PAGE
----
After a few moments enjoying the serene location and contemplating the people here more than two thousand years ago, we continued our journey home.

Wandering paths thinking about the many people who have passed this way before us
A short rest in an oak tree on the way home, reliving my childhood spent up trees!
Dusk comes late at this time of year – this is home at around 9pm, looking west
And looking south towards our nearest village, Bishop’s Lydeard

We’re managing to only go to the supermarket once very two weeks, and Wednesday was time for our outing. Supermarket shopping not only means restocking on basic supplies, but also picking up special treats and goodies. Compared with Australian supermarkets, UK ones are packed full of dairy-free and vegan, so quite exciting for me!

Having spent a day munching on all the new exciting food, we had to go out for another big walk to try burning off some of those calories.

Our winding trail – about 8 miles

Heading up the hill from our cottage, our first stop was the bluebell woods, as they are still looking stunning. In a week or so’s time they will be past their best and all but a distant memory until next year.

The sides of the lanes look like flowerbeds!
Bluebells are still impressive
Mr A chilling out and enjoying the ambience of the woodland
A little Great Tit flies down to check out the visitors

We continued past Cothelstone Hill (while a firm favourite location, we have visited often) and followed woodland trails and bridleways along the road towards Fyne Court, a National Trust nature reserve. We trekked along paths which wound through ancient woodland up towards Broomfield Hill.

This tree has likely been around since the Middle Ages

Broomfield Hill has been common land for hundreds of years – meaning it didn’t belong to a single person, but rather a community or collective for the purpose of grazing. Today it is managed by the National Trust, which keeps some rather lovely Highland Cattle on it to maintain the grassland.

The ‘hayland coos’ feeling the warm spring day somewhat
We are not the only ones who need to see a hairdresser in the near future! I should have brought my kitchen scissors!
Up on top of the hill, enjoying the lovely spring weather
More lovely wildflowers and wild strawberries brighten our walk home
Finding another pathway across a newly ploughed field
Views that just take our breath away

We ended our week with some more sedate strolls around the village, just loving the community we’re finding here. Chatting to neighbours over the garden wall about travelling and cultural differences, understanding more about peoples’ backgrounds and what brought them here. We’re finding that not all the residents have lived here long term, which probably contributes to a greater level of acceptance when it comes to the likes of us turning up out of the blue.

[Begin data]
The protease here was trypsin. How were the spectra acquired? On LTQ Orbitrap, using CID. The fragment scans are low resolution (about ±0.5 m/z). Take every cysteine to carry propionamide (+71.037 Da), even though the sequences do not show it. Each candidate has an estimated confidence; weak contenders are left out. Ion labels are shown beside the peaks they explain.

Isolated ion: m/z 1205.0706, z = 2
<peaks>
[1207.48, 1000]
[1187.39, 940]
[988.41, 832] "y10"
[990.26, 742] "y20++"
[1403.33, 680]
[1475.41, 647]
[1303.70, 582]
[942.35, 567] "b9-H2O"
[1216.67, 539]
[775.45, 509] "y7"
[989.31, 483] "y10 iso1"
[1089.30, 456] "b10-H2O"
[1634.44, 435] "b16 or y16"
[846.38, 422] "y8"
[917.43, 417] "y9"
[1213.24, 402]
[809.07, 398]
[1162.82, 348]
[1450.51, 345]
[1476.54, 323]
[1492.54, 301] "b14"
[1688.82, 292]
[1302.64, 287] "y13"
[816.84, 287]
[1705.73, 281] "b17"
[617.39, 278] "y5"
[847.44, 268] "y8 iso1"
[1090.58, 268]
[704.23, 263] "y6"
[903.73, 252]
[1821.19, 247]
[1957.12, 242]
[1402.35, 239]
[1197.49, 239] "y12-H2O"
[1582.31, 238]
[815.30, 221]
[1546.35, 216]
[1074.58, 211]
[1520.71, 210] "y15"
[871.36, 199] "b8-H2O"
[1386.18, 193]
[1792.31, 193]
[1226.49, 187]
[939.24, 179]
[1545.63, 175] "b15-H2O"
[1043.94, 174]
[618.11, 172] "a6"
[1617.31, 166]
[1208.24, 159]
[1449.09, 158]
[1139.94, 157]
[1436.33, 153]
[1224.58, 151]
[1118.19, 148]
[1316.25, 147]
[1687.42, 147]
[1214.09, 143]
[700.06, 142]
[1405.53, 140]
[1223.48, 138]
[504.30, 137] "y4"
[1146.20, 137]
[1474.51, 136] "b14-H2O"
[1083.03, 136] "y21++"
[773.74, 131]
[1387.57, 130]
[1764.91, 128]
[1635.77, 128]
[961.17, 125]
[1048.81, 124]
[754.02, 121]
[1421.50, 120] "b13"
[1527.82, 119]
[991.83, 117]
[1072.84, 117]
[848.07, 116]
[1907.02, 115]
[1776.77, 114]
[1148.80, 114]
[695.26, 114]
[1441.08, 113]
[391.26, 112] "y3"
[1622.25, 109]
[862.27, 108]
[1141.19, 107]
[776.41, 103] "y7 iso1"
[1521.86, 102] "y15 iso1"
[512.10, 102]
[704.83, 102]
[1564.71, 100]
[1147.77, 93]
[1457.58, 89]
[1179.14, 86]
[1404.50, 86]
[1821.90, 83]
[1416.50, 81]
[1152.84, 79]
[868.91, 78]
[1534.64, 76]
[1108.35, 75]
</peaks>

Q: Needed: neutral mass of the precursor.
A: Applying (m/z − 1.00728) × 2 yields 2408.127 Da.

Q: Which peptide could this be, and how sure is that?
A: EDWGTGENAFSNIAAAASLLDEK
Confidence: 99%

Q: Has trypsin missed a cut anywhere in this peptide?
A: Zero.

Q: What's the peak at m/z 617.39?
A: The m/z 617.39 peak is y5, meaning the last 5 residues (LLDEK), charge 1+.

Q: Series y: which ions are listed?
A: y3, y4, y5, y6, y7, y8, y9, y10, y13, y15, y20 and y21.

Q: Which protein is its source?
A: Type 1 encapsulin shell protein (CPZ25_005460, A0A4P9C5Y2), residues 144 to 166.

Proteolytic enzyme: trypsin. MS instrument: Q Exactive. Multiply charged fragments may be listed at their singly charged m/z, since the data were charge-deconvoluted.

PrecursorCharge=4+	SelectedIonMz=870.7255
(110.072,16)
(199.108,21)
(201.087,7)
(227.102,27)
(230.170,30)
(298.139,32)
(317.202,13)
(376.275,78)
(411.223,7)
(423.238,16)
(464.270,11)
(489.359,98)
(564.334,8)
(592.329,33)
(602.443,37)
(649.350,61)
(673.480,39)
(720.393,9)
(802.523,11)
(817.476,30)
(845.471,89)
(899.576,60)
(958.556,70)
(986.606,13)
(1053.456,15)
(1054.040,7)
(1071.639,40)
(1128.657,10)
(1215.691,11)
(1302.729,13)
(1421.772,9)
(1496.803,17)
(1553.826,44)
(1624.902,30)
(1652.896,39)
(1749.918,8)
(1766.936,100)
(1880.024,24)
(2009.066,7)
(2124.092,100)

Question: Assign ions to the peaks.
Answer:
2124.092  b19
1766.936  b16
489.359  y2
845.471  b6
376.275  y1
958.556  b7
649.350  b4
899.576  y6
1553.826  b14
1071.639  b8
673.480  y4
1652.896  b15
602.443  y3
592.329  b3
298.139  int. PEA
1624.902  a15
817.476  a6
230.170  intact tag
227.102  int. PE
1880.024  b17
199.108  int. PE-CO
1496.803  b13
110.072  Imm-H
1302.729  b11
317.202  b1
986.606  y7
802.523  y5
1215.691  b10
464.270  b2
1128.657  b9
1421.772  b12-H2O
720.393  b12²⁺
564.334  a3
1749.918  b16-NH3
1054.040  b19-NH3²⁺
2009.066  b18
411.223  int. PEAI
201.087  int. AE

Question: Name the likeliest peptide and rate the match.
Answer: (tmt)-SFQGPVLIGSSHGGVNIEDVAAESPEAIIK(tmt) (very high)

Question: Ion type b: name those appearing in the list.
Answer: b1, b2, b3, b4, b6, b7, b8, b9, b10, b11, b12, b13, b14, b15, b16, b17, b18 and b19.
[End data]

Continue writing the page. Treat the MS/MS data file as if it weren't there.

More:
Mr A strolls across a field where we tried not to laugh as a startled sheep lost its footing and rolled sideways down the hill…I still have a chuckle at my memory of the sight! 🐑

Apparently this Covid-19 lockdown has really brought the community together, with people volunteering to help others with shopping and pickups, neighbours sharing seedlings and plants outside their homes, and engendering togetherness in the face of adversity.

Mark and I can certainly feel this as we stroll down the lanes, saying hello to others who are out and about too. Having joined the village WhatsApp group, we feel quite connected with all the issues of the day and have a sense of belonging that has been missing while we have lived as nomads these past three years.

All our walking and pilates has us feeling fitter than we have felt in a long time (we have walked just under 184km / 114 miles during the five weeks we have been locked down in Somerset) and we are feeling much more in tune with our bodies and the environment.

I hate to say it, but perhaps a little bit of good is coming from this virus after all?

Have to finish on a picture of these silly alpacas 🦙 because they always make us smile…